Calcutta, Sept. 16: Prakash Karat is far removed from Bankura to hear cries for rice. Buddhadeb Bhattacharjee, too, is not within earshot of Salboni.
But compulsions of governance sometimes act as a hearing aid, helping the chief minister catch in Calcutta something industrialist Sajjan Jindal could not comprehend in Salboni, the West Midnapore site for a steel plant.
“Lal salaam,” Bhattacharjee told Jindal when the industrialist, on his return from the site today, asked the chief minister what the “nice people — excited and enthusiastic” — were shouting.
“They were shouting lal salaam. He (Jindal) could not follow it. So I translated it for him,’’ Bhattacharjee said at the Calcutta Information Centre on the Nandan premises.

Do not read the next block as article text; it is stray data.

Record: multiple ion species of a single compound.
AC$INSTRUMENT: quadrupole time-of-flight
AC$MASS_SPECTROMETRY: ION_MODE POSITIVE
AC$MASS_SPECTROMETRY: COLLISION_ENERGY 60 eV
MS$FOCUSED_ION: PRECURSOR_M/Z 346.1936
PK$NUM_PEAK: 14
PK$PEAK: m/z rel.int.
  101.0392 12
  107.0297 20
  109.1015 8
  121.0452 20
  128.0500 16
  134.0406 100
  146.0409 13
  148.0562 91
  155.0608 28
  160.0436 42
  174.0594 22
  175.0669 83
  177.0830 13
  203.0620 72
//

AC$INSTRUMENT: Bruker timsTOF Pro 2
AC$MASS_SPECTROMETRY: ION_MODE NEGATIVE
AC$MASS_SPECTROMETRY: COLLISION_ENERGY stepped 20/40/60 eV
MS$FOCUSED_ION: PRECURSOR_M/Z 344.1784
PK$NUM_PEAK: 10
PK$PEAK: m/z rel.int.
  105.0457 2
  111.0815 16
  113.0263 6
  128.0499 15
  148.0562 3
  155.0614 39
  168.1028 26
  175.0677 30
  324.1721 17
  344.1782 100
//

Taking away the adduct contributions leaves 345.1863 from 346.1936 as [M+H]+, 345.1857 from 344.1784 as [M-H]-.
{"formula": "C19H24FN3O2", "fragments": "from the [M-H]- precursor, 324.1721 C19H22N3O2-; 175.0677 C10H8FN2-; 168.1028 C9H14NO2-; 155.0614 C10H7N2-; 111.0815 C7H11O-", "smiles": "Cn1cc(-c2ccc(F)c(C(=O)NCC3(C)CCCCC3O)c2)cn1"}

Jindal had gone to the site in the morning. The chief minister was presumably briefed by officials so that he could plug the gaps in communication, such as the form of greeting associated more with communists than corporate chiefs.
It was not clear whether the cheerleaders were CPM supporters also.
Jindal, who is planning a 3-million-tonne plant in Salboni initially, shared Bhattacharjee’s optimism, saying: “I asked local residents if there is any problem. They said no and urged me to expedite the work.’’
Salboni is an industrialisation initiative Bhattacharjee could push through because most of the land involved is with the government. Besides, the land being bought directly by the Jindals is largely single crop.
The Sunday meeting also reflects the urgency with which the chief minister is pursuing his priorities ahead of possible early general elections triggered by the nuclear standoff.
The foundation stone for the Salboni project would be laid in November.